9/11: Business as Usual

The president and his allies once again use national day of mourning for political gain?with the help of the mainstream press.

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Lurking beneath the solemn commemoration of 9/11 this week was the looming reality of a midterm Congressional election. It also happened, coincidentally, at the tail end of a major administration PR push to hype its “terror” policies via the McCarthyite charge of “appeasement” against its adversaries.

Given the fact that both Election Day and September 11, 2006 appear on calendars everywhere—and are therefore perfectly predictable events—we can assume that the administration’s timing was no mere coincidence. Yet many in the mainstream media covered the propaganda offensive as it were its exact opposite.

To kick things off, the president’s visit to New York on Sunday prompted The Washington Post’s Michael A. Fletcher to write that Bush “left aside the partisan rancor” during the wreath-laying ceremony at the footprint of the World Trade Center, while Reuters noted that the president “will strive to put aside partisan acrimony” during his visits to the three 9/11 crash sites. If that were the case, why weren’t all the politicians from both sides of the aisle invited to join the president at the somber occasion? Where were New York senators Chuck Schumer and Hillary Clinton? Where was Attorney General (and gubernatorial candidate) Elliot Spitzer?

While perhaps it is not so odd Rupert Murdoch’s New York Post failed to note that Schumer and Clinton attended a ceremony at St. Paul’s chapel after the flower-laying ceremony, how can we explain the fact that Sheryl Gay Stolberg’s New York Times account of the visit did the same thing? Are reporters so accustomed to playing by the Bush administration script that they no longer notice when they are following it? Also missing from most of the coverage was even a passing familiarity with the historical context of the administration’s efforts to politicize the events of five years ago. When the United States fought actual fascism—after Germany declared war on the United States—President Roosevelt did not require tortured, intellectually indefensible twists of the tongue to make the case that our nation’s security was at stake.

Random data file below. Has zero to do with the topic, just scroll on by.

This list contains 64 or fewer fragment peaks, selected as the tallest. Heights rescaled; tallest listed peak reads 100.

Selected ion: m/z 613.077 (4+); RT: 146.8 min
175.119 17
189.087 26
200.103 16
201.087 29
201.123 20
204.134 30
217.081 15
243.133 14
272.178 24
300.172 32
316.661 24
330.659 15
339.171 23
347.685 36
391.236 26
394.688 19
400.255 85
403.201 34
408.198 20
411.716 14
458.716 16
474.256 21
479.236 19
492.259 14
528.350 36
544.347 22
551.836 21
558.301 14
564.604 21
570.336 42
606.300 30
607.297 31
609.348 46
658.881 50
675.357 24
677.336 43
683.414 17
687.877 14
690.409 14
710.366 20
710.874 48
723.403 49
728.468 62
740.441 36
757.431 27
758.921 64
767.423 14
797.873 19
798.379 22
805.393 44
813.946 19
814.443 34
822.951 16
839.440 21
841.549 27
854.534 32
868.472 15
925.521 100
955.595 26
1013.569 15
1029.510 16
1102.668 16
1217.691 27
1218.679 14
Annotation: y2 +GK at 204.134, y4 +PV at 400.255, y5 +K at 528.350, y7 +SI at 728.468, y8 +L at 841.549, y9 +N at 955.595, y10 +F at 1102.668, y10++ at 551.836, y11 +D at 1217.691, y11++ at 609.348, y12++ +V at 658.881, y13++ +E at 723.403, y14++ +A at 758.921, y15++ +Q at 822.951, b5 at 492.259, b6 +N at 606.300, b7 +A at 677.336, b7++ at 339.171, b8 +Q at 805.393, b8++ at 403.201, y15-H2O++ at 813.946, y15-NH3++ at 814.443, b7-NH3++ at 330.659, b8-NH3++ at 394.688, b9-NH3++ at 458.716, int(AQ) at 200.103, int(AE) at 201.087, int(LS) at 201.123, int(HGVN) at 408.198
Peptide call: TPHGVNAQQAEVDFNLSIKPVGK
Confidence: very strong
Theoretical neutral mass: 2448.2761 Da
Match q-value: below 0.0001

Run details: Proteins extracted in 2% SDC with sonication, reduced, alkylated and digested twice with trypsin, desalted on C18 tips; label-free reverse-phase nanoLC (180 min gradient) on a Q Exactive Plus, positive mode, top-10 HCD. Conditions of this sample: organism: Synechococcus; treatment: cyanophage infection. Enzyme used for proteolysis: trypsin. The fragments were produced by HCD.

As the staff at Media Matters demonstrated , this administration has been reduced to making one incredible claim after another in desperate attempts to defend its failed foreign policy by emphasizing phantom threats and lying about the alleged Iraq-Al Qaeda connection even after the phony link was discredited by Senate investigators in a report signed by the majority of the committee.

One happy exception to the above were The Washington Post’s Dan Balz and Michael Abramowitz, who pointed out Tuesday that, “Three previous times in the past 18 months, as public opinion has slipped, White House officials have announced that Bush would embark on a renewed effort to explain and defend his Iraq and anti-terrorism policies. None produced a lasting positive effect on how Americans view either the president or his policies.” If only all coverage of the president’s speech would take the time to unpack the obvious rhetorical gambits the White House uses in attacking its political opponents and muddying the waters of debate. Americans could then have the discussion of a fundamental national strategy worthy of a great democracy. Alas, far more common are articles like that of what Los Angeles Times‘ Peter Wallsten wrote on Wednesday, headlined “Bush Politicized a Solemn Day, Democrats Say,” together with The New York Times‘ Jim Rutenberg and Carl Hulse’s “In the Debate on Security, Perhaps a Misstep or Two.”

Readers receive the usual “he said, she said” reporting that claims objectivity but offers little in the way of truthful illumination. While the authors keep close track of the ephemeral “who’s up, who’s down,” beltway battle, they make little effort to help the reader determine which politicians are trying to tell the truth and which ones seek merely to elaborate on a deliberate deception—one that is poll-tested to trump an opponent in an election season where truth has taken a back seat to the exploitation of a national tragedy.

Eric Alterman is a Senior Fellow of the Center for American Progress and the author of six books. His popular blog, “Altercation” moves from to Media Matters on Monday September 18. The new URL will be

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Eric Alterman

Senior Fellow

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